Thinking Ahead about Autism
What do I mean?
I’m talking about planning.
Planning because you have a child with autism.
This is more than planning for an event or a trip because you just have kids.
I mean to take it one step further because you need to think a little more about your child with autism.
What about me?
I’m a planner.
I plan my day, I plan my meals, and I especially plan my vacations.
Not down to the minute or anything like that, but where are we and what are we doing on that day?
In other words, thinking ahead.
However, it doesn’t always work out.
When did we fail to plan ahead?
For some reason I thought of this one colossal mess up on our part.
On the part of two parents who have a child with autism.
In addition, I took this failure hard because a situation was created that ended up a bit embarrassing… for a wedding!
Ten years ago. My college friend’s wedding.
The wedding took place at the end of our ten-day vacation to the East Coast (we live on the West Coast).
First failure was for us to consider that our seven-year-old might be tired.
It certainly wasn’t the first time we had ever vacationed… No, we raised our autistic child with strong feelings about not shutting ourselves up.
We always took a vacation. Having a child with autism wasn’t going to stop us.
What went wrong?
Second failure was we didn’t arrange babysitting.
Third failure was it was hot (especially in the church sans air conditioning).
We didn’t plan for the mixture of tired and hot and a crowded church being a problem for our autistic child. We forgot to plan ahead.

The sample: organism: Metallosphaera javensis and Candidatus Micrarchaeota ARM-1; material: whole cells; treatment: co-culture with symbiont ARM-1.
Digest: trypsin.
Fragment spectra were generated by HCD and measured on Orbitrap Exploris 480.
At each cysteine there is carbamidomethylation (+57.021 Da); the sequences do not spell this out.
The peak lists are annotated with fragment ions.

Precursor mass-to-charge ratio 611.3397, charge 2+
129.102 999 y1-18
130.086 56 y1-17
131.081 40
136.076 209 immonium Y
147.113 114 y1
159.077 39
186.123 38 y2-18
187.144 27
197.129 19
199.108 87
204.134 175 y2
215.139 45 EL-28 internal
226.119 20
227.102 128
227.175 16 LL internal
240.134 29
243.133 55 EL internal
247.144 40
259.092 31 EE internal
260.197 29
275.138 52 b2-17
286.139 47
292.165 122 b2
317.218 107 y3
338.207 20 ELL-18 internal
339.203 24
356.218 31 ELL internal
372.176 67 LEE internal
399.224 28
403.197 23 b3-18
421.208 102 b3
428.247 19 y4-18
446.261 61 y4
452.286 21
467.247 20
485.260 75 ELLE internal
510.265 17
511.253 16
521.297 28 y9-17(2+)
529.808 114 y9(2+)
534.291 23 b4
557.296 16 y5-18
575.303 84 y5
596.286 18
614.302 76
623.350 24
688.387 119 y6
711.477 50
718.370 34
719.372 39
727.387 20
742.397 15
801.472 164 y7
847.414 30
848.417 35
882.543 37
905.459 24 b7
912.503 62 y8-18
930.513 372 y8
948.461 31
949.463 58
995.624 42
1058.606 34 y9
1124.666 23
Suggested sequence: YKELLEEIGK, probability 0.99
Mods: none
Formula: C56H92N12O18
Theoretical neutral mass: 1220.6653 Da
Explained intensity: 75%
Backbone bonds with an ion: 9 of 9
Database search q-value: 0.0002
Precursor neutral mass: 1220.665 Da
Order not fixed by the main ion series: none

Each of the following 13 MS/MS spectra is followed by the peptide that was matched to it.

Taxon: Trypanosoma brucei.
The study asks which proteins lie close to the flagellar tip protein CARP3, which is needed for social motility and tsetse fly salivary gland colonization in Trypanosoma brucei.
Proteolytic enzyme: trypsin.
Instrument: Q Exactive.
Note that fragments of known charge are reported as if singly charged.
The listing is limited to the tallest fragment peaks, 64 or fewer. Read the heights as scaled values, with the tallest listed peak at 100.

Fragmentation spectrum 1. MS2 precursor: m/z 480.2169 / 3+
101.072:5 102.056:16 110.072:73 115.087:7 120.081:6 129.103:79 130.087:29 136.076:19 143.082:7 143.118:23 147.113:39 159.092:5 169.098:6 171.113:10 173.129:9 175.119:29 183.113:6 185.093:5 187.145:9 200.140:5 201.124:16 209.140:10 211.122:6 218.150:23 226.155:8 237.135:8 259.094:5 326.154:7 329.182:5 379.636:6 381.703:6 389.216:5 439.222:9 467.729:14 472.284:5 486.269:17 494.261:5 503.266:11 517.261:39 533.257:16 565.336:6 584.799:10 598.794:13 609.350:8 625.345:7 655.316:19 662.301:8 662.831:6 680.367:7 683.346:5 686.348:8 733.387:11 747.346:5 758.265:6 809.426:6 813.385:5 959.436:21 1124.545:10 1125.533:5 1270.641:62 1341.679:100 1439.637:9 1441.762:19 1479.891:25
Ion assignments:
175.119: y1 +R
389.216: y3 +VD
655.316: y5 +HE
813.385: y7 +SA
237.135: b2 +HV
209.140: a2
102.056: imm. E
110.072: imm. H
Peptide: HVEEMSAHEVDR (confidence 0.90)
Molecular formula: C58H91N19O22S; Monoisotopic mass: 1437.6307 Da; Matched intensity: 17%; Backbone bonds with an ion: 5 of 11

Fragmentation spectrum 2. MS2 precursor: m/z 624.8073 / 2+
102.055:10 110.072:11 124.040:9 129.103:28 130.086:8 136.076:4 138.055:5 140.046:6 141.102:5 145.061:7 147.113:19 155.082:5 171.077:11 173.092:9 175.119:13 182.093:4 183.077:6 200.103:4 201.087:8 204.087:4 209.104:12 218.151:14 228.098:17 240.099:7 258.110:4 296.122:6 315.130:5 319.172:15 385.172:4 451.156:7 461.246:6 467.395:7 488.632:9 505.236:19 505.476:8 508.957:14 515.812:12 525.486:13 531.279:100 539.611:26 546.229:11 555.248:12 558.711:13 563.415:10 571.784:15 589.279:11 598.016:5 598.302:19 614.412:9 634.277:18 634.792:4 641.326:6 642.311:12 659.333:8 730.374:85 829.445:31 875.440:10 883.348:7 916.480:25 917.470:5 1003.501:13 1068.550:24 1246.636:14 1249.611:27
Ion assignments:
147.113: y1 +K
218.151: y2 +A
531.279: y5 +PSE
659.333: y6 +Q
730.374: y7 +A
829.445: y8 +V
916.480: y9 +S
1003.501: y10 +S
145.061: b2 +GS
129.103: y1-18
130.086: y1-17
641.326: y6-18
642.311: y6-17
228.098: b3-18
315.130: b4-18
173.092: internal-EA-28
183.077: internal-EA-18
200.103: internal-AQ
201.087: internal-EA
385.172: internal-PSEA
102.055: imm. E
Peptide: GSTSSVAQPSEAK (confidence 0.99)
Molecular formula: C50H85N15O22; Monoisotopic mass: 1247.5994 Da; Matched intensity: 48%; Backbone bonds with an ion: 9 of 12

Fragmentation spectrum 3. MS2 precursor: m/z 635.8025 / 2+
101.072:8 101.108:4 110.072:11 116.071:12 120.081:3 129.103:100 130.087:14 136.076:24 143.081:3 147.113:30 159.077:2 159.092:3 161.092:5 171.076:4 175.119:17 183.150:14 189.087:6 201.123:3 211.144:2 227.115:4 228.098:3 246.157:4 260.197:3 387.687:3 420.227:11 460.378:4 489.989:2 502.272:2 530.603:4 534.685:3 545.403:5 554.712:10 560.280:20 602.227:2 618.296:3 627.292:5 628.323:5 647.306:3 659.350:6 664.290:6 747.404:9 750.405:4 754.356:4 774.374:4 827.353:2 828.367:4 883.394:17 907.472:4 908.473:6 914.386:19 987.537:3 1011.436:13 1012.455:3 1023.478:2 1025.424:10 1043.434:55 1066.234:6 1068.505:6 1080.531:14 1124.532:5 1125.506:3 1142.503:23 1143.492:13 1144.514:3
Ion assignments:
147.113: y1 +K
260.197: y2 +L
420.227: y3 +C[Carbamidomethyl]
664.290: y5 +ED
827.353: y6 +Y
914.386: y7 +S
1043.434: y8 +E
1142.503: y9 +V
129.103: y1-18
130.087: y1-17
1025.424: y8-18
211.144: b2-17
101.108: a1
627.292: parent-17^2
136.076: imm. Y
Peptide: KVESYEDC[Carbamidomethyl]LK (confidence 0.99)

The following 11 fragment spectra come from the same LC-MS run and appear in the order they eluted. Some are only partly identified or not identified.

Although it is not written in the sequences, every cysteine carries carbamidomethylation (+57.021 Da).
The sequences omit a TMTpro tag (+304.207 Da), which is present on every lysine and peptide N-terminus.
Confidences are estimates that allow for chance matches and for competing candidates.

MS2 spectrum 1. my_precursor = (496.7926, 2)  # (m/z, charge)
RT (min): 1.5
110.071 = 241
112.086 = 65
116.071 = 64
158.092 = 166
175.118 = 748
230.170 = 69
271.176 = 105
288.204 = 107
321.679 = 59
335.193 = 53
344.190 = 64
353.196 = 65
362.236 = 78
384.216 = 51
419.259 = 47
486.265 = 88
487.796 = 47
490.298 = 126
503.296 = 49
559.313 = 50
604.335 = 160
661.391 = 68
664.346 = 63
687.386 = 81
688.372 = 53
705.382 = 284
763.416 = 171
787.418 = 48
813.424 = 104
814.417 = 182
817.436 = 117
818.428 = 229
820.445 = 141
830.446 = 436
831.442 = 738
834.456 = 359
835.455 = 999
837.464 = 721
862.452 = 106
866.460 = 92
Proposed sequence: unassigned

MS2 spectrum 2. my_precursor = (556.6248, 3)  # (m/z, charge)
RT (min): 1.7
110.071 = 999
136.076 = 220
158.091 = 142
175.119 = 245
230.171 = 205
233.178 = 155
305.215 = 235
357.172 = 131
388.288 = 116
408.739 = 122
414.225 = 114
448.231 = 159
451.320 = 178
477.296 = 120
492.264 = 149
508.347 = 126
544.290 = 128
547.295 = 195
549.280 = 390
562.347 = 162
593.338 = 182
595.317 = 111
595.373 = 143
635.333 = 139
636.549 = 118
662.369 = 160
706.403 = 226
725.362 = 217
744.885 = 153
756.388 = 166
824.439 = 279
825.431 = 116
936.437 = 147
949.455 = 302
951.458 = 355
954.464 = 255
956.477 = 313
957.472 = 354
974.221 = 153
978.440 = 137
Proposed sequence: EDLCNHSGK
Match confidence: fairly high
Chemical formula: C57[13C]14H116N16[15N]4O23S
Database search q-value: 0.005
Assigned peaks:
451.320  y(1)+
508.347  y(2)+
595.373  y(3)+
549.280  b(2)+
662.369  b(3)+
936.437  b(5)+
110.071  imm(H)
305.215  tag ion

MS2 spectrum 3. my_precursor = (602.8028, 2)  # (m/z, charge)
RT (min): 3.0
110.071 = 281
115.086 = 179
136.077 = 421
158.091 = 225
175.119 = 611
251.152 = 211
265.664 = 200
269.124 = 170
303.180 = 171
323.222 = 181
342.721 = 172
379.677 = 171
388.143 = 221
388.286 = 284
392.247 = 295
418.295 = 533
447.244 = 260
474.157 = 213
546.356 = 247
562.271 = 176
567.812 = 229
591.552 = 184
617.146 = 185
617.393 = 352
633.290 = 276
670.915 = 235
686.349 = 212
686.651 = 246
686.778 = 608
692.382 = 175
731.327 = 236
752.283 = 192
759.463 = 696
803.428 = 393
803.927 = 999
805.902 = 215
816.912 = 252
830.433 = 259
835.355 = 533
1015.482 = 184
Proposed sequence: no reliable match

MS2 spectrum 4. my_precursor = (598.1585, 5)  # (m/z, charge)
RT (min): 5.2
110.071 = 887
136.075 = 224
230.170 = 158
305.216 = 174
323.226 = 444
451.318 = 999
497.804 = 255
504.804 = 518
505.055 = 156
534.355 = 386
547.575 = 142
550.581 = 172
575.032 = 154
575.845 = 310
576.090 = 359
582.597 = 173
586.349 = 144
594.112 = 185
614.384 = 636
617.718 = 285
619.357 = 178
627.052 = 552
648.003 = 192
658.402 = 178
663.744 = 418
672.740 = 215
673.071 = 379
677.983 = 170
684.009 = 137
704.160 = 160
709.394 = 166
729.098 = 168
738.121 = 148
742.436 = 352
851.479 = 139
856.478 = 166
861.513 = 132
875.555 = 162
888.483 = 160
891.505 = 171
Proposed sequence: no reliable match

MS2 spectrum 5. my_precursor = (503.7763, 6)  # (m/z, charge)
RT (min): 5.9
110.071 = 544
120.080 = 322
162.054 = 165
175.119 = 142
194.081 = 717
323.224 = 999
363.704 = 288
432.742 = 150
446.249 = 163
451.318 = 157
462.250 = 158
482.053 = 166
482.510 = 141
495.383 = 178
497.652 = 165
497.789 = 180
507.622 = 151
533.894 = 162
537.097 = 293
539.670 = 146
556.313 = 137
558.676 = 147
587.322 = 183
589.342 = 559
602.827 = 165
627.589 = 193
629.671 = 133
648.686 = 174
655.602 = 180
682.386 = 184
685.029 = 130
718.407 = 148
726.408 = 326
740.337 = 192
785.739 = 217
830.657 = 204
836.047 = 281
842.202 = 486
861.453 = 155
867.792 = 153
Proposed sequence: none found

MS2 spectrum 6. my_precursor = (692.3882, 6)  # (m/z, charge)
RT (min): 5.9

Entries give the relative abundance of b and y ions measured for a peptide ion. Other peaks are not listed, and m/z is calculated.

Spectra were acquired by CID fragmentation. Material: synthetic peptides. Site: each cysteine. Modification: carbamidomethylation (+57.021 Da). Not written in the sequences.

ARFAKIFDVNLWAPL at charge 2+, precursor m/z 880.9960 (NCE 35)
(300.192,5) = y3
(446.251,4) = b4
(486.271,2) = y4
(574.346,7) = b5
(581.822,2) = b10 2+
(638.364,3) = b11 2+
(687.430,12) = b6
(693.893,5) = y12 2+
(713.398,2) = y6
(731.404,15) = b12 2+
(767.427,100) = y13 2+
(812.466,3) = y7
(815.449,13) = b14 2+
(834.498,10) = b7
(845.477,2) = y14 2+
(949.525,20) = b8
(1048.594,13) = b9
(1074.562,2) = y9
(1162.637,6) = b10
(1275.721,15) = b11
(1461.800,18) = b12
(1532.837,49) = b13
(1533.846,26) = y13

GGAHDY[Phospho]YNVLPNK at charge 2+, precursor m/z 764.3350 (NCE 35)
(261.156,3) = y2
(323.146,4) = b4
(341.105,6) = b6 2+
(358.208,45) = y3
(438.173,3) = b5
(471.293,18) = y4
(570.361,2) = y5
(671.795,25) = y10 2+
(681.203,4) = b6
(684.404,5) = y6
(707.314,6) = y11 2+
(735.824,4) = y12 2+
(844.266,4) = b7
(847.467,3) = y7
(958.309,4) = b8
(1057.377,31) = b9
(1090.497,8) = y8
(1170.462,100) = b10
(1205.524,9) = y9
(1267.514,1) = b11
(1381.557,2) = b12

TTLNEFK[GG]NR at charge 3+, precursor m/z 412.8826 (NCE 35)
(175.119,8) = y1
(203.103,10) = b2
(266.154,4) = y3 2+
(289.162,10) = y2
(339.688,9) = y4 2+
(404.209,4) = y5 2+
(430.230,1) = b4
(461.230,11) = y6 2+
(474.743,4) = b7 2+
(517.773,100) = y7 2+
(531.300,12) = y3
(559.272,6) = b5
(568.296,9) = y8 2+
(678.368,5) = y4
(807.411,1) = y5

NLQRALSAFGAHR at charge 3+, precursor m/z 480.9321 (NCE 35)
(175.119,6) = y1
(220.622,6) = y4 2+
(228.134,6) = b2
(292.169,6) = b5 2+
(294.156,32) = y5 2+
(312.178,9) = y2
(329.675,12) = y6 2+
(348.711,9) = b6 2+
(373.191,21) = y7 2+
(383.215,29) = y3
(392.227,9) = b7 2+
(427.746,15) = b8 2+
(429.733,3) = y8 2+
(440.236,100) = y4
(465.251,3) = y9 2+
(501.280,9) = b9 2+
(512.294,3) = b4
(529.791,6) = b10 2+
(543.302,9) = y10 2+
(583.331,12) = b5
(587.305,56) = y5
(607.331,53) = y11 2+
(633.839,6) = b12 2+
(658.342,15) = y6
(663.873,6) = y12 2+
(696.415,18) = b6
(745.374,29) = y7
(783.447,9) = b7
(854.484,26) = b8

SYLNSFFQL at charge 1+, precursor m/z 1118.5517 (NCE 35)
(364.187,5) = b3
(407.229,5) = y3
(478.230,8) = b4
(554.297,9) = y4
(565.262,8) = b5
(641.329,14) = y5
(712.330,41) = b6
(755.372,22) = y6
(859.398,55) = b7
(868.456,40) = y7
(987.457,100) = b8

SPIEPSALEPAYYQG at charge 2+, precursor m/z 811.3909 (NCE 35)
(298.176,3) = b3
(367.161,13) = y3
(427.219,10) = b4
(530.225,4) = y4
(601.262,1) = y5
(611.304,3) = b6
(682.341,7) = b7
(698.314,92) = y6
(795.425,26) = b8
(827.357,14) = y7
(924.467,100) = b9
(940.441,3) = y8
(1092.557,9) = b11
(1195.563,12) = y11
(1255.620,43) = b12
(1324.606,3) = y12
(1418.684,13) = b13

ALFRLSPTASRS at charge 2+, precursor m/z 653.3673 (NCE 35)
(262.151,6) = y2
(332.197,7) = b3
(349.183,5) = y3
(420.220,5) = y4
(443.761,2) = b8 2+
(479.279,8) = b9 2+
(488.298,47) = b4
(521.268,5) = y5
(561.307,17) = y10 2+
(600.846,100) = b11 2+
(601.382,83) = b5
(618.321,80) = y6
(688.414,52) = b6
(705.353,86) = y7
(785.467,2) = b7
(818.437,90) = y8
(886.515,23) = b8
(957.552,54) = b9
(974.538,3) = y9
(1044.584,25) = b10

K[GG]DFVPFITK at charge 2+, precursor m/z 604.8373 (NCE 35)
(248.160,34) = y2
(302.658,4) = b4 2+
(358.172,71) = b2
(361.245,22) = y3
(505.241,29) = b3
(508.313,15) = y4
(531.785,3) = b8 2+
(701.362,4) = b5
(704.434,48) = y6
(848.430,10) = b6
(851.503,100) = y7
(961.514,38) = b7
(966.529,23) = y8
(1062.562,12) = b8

For instance, we didn’t say to ourselves…”It’s the end of a long vacation, it’s hot, and our child has issues being in unfamiliar places with large groups of people.
A packed, hot church.
How did we handle it?
We did not do well.
Because we had no plan.
“What should we do if our child can’t stay in the church?”
My husband wanted to see the wedding, even though it was my friend who got married.
The conversation should have been… “Look, a tired, hot, autistic child might be a problem at this dress-up event where the bride and groom have worked hard for everything to be perfect.”
That’s what happens at weddings.
Therefore, what is not supposed to happen is the bride and groom looking at each other, the priest between them, the onlookers smiling or wiping at tears, and an autistic child yelling out…”When is this going to be over?”
What happened after that?
The handled it like a pro…She said, “I’d like to know that, too.”
Which got quite the laugh from the crowd.
In addition, I was finally able to convince my husband to take our child outside.
How do I feel about this failure?
I learned from it.
This was a colossal failure of planning for different scenarios when parents attend an event with a child with autism.
I also wrote about so other parents who understand the need to plan ahead.
For anything! And, everything!
After that, I made sure to add one more wrinkle to my plans (for events and vacations).
Consider what could go wrong and how we (the two parents) can respond.
The next day my friend read these notes that guests wrote.
One said, “Great wedding…except for the brat in the church.”
My friend tossed the card. She said, “No reason to keep that piece of garage.”
She was so cool.
It was a hard lesson for sure. I hated being responsible for what I felt like was ruining her wedding. I was embarrassed and angry at my husband (mostly angry at myself, though).
In conclusion, parents with kids with autism (especially younger kids), do your best to consider all possibilities if/when you attend an event or go on a vacation… and communicate what you would do if something happens.
Be prepared. Be ready for anything.
If you’re prepared, hopefully things we go well.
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